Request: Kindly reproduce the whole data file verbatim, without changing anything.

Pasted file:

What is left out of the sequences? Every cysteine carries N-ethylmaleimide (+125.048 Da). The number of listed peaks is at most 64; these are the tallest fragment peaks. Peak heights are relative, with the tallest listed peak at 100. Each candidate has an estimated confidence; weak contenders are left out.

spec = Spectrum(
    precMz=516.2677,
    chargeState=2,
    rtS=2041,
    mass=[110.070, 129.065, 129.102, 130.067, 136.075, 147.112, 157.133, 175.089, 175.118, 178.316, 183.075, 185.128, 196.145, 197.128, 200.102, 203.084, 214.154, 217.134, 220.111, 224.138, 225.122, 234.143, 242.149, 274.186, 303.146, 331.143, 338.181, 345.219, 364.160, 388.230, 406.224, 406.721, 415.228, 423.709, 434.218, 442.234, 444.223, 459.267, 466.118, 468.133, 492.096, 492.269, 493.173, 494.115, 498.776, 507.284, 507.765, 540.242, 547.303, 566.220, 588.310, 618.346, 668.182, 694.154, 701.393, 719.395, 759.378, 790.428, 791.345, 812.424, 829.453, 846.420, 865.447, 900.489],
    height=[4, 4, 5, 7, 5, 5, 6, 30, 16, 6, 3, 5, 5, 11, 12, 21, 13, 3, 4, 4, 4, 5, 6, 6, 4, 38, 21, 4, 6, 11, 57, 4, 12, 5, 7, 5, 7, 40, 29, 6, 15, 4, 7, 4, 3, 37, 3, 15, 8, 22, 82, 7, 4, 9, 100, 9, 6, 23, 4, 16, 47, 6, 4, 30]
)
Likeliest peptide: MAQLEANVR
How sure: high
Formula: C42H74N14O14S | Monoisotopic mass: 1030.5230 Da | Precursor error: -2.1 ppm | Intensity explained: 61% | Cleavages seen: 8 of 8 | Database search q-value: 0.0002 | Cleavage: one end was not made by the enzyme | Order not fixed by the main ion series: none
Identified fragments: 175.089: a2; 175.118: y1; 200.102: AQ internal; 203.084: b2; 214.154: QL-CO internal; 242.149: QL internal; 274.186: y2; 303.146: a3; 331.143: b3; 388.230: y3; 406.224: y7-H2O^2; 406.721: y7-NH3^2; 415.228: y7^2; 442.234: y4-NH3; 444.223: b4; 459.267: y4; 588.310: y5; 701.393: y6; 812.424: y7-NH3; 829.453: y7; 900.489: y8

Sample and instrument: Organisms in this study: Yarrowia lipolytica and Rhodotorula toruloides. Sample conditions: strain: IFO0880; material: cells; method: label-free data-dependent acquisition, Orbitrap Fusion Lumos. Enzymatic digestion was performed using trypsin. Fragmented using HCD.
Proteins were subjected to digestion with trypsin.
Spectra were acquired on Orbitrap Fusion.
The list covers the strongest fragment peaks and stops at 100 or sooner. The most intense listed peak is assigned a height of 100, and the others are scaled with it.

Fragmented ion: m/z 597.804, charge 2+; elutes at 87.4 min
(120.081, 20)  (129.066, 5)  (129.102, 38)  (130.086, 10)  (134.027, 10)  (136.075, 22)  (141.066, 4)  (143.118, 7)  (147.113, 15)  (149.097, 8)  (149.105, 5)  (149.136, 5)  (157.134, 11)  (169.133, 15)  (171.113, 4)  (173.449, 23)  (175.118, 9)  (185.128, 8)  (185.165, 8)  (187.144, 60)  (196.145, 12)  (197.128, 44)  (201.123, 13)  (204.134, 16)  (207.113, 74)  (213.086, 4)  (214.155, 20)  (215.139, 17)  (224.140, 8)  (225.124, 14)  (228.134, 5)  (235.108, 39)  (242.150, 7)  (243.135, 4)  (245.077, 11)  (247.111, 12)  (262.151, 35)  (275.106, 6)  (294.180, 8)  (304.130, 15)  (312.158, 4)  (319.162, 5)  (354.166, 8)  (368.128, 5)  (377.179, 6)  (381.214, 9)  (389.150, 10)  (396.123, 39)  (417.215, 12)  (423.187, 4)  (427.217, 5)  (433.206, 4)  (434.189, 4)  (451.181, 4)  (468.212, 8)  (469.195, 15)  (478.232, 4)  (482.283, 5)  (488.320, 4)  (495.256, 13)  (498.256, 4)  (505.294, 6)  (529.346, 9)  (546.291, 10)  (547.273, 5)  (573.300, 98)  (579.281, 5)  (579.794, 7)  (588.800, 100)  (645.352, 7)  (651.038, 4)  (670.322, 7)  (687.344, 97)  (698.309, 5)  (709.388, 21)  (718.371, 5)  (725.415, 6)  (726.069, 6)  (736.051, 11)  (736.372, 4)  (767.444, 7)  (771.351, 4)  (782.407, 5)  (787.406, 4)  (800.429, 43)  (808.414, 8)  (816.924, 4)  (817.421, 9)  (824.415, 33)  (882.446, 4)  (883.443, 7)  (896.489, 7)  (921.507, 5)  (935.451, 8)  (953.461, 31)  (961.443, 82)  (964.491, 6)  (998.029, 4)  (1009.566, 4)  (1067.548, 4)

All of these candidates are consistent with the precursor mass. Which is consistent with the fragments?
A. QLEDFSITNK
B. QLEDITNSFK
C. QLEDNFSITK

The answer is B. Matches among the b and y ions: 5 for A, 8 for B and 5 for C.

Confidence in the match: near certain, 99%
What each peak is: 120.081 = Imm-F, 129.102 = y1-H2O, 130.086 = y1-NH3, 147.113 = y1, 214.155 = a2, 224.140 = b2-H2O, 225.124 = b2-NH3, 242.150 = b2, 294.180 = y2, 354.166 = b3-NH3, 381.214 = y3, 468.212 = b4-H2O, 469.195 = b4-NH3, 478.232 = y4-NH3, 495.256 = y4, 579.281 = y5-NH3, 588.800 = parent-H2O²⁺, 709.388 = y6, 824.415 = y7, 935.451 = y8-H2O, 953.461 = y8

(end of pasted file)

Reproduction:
What is left out of the sequences? Every cysteine carries N-ethylmaleimide (+125.048 Da). The number of listed peaks is at most 64; these are the tallest fragment peaks. Peak heights are relative, with the tallest listed peak at 100. Each candidate has an estimated confidence; weak contenders are left out.

spec = Spectrum(
    precMz=516.2677,
    chargeState=2,
    rtS=2041,
    mass=[110.070, 129.065, 129.102, 130.067, 136.075, 147.112, 157.133, 175.089, 175.118, 178.316, 183.075, 185.128, 196.145, 197.128, 200.102, 203.084, 214.154, 217.134, 220.111, 224.138, 225.122, 234.143, 242.149, 274.186, 303.146, 331.143, 338.181, 345.219, 364.160, 388.230, 406.224, 406.721, 415.228, 423.709, 434.218, 442.234, 444.223, 459.267, 466.118, 468.133, 492.096, 492.269, 493.173, 494.115, 498.776, 507.284, 507.765, 540.242, 547.303, 566.220, 588.310, 618.346, 668.182, 694.154, 701.393, 719.395, 759.378, 790.428, 791.345, 812.424, 829.453, 846.420, 865.447, 900.489],
    height=[4, 4, 5, 7, 5, 5, 6, 30, 16, 6, 3, 5, 5, 11, 12, 21, 13, 3, 4, 4, 4, 5, 6, 6, 4, 38, 21, 4, 6, 11, 57, 4, 12, 5, 7, 5, 7, 40, 29, 6, 15, 4, 7, 4, 3, 37, 3, 15, 8, 22, 82, 7, 4, 9, 100, 9, 6, 23, 4, 16, 47, 6, 4, 30]
)
Likeliest peptide: MAQLEANVR
How sure: high
Formula: C42H74N14O14S | Monoisotopic mass: 1030.5230 Da | Precursor error: -2.1 ppm | Intensity explained: 61% | Cleavages seen: 8 of 8 | Database search q-value: 0.0002 | Cleavage: one end was not made by the enzyme | Order not fixed by the main ion series: none
Identified fragments: 175.089: a2; 175.118: y1; 200.102: AQ internal; 203.084: b2; 214.154: QL-CO internal; 242.149: QL internal; 274.186: y2; 303.146: a3; 331.143: b3; 388.230: y3; 406.224: y7-H2O^2; 406.721: y7-NH3^2; 415.228: y7^2; 442.234: y4-NH3; 444.223: b4; 459.267: y4; 588.310: y5; 701.393: y6; 812.424: y7-NH3; 829.453: y7; 900.489: y8

Sample and instrument: Organisms in this study: Yarrowia lipolytica and Rhodotorula toruloides. Sample conditions: strain: IFO0880; material: cells; method: label-free data-dependent acquisition, Orbitrap Fusion Lumos. Enzymatic digestion was performed using trypsin. Fragmented using HCD.
Proteins were subjected to digestion with trypsin.
Spectra were acquired on Orbitrap Fusion.
The list covers the strongest fragment peaks and stops at 100 or sooner. The most intense listed peak is assigned a height of 100, and the others are scaled with it.

Fragmented ion: m/z 597.804, charge 2+; elutes at 87.4 min
(120.081, 20)  (129.066, 5)  (129.102, 38)  (130.086, 10)  (134.027, 10)  (136.075, 22)  (141.066, 4)  (143.118, 7)  (147.113, 15)  (149.097, 8)  (149.105, 5)  (149.136, 5)  (157.134, 11)  (169.133, 15)  (171.113, 4)  (173.449, 23)  (175.118, 9)  (185.128, 8)  (185.165, 8)  (187.144, 60)  (196.145, 12)  (197.128, 44)  (201.123, 13)  (204.134, 16)  (207.113, 74)  (213.086, 4)  (214.155, 20)  (215.139, 17)  (224.140, 8)  (225.124, 14)  (228.134, 5)  (235.108, 39)  (242.150, 7)  (243.135, 4)  (245.077, 11)  (247.111, 12)  (262.151, 35)  (275.106, 6)  (294.180, 8)  (304.130, 15)  (312.158, 4)  (319.162, 5)  (354.166, 8)  (368.128, 5)  (377.179, 6)  (381.214, 9)  (389.150, 10)  (396.123, 39)  (417.215, 12)  (423.187, 4)  (427.217, 5)  (433.206, 4)  (434.189, 4)  (451.181, 4)  (468.212, 8)  (469.195, 15)  (478.232, 4)  (482.283, 5)  (488.320, 4)  (495.256, 13)  (498.256, 4)  (505.294, 6)  (529.346, 9)  (546.291, 10)  (547.273, 5)  (573.300, 98)  (579.281, 5)  (579.794, 7)  (588.800, 100)  (645.352, 7)  (651.038, 4)  (670.322, 7)  (687.344, 97)  (698.309, 5)  (709.388, 21)  (718.371, 5)  (725.415, 6)  (726.069, 6)  (736.051, 11)  (736.372, 4)  (767.444, 7)  (771.351, 4)  (782.407, 5)  (787.406, 4)  (800.429, 43)  (808.414, 8)  (816.924, 4)  (817.421, 9)  (824.415, 33)  (882.446, 4)  (883.443, 7)  (896.489, 7)  (921.507, 5)  (935.451, 8)  (953.461, 31)  (961.443, 82)  (964.491, 6)  (998.029, 4)  (1009.566, 4)  (1067.548, 4)

All of these candidates are consistent with the precursor mass. Which is consistent with the fragments?
A. QLEDFSITNK
B. QLEDITNSFK
C. QLEDNFSITK

The answer is B. Matches among the b and y ions: 5 for A, 8 for B and 5 for C.

Confidence in the match: near certain, 99%
What each peak is: 120.081 = Imm-F, 129.102 = y1-H2O, 130.086 = y1-NH3, 147.113 = y1, 214.155 = a2, 224.140 = b2-H2O, 225.124 = b2-NH3, 242.150 = b2, 294.180 = y2, 354.166 = b3-NH3, 381.214 = y3, 468.212 = b4-H2O, 469.195 = b4-NH3, 478.232 = y4-NH3, 495.256 = y4, 579.281 = y5-NH3, 588.800 = parent-H2O²⁺, 709.388 = y6, 824.415 = y7, 935.451 = y8-H2O, 953.461 = y8